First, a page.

In choosing the optimal endpoint for each of the 4 test methods in the present study, we considered not only sensitivity and specificity but also whether a particular endpoint would yield sufficient colostrum to feed calves. Feeding of at least 100 g of colostral IgG is recommended for adequate passive transfer,11 and in a previous study,11 only 36% of colostrum samples had an IgG concentration ≥ 50 g/L, whereas 66% had an IgG concentration ≥ 33 g/L and 85% had an IgG concentration ≥ 25 g/L. Hence, feeding of 3 to 4 L of colostrum is recommended to minimize failure of passive transfer in dairy calves. For the present study, we assumed that feeding a minimum of 3 L of colostrum was a reasonable goal. Thus, the minimum total amount of colostrum required for the 171 calves produced by cows in the present study was 513 L, and optimal cutpoints for each of the 4 methods were chosen to ensure that at least 513 L of colostrum would be classified as having an adequate IgG concentration. Although we calculated a single optimal cutpoint for each of the test methods in the present study, from a practical point of view, it may be better to use a range of potential values. Thus, for hydrometer 1, we recommend test values of 60 to 90 g/L be used to identify samples with adequate IgG concentration; for hydrometer 2, we recommend test values of 75 to 100 g/L; and for the refractometer, we recommend test values of 20% to 23%. Use of values in the lower end of each of these ranges would increase the amount of colostrum classified as adequate, but would also increase the chance that colostrum samples with IgG concentration < 50 g/L would be classified as adequate. Use of values in the higher end of each of these ranges would decrease the amount of colostrum classified as adequate, but would also decrease the chance that colostrum samples with IgG concentration < 50 g/L would be classified as adequate. Limiting availability of colostrum through the use of rigorous screening protocols will increase the need for colostrum storage facilities.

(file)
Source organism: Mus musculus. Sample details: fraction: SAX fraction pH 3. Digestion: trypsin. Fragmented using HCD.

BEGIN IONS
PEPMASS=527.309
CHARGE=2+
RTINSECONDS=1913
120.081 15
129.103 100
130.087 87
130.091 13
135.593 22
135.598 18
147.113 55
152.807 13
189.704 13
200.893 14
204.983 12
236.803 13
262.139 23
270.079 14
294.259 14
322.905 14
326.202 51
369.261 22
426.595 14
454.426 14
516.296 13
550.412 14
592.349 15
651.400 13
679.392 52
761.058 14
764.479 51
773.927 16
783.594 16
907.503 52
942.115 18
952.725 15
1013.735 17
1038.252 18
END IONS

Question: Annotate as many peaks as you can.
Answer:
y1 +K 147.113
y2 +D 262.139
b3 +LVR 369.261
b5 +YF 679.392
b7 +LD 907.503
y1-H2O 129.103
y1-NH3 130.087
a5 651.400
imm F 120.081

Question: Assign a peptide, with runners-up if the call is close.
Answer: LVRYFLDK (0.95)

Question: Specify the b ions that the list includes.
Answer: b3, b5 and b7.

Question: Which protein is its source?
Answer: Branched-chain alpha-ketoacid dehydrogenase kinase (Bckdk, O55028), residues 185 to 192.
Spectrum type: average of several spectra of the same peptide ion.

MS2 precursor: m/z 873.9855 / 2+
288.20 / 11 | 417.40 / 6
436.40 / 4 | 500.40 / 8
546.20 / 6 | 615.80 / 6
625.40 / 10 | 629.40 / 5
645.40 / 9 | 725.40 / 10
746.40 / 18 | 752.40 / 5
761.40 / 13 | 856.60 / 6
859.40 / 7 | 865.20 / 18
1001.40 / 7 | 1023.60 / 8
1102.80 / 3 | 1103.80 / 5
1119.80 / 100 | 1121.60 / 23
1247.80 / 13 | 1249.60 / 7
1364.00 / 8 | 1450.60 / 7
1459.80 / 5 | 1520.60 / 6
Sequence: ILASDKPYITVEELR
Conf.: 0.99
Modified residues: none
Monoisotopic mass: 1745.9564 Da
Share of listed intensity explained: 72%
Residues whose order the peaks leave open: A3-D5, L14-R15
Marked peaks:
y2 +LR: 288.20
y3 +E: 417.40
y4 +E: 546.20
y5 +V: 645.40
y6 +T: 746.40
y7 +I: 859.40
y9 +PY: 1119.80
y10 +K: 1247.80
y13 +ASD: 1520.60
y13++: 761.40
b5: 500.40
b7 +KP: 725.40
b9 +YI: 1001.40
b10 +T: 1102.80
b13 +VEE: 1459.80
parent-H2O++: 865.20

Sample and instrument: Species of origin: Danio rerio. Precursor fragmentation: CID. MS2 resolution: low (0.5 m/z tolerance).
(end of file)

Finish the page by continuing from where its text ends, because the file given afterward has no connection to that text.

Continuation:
The 2 hydrometers and the electronic refractometer used in the present study are sensitive to temperature, and colostrum must be within specified temperature ranges to obtain repeatable readings with these instruments. Mean ± SD temperature of fresh colostrum in the present study was 34.6 ± 2.6°C. Hence, the electronic refractometer had the advantage of not requiring cooling of the colostrum, whereas for both hydrometers, cooling was required before a reading could be obtained.

Recently, results of using an immunoassay to estimate IgG concentration in colostrum were reported.12 Reported sensitivity of the immunoassay for identifying colostrum samples with inadequate IgG concentration (ie, < 50 g/L) was higher (0.93) than sensitivities reported for methods used in the present study. However, the per-test cost of the immunoassay was substantially higher than the per-test cost for methods used in the present study. Furthermore, results of the immunoassay are qualitative, whereas results for methods used in the present study were quantitative. Nevertheless, the immunoassay could be recommended for use on farms with a high proportion of colostrum samples with inadequate IgG concentration.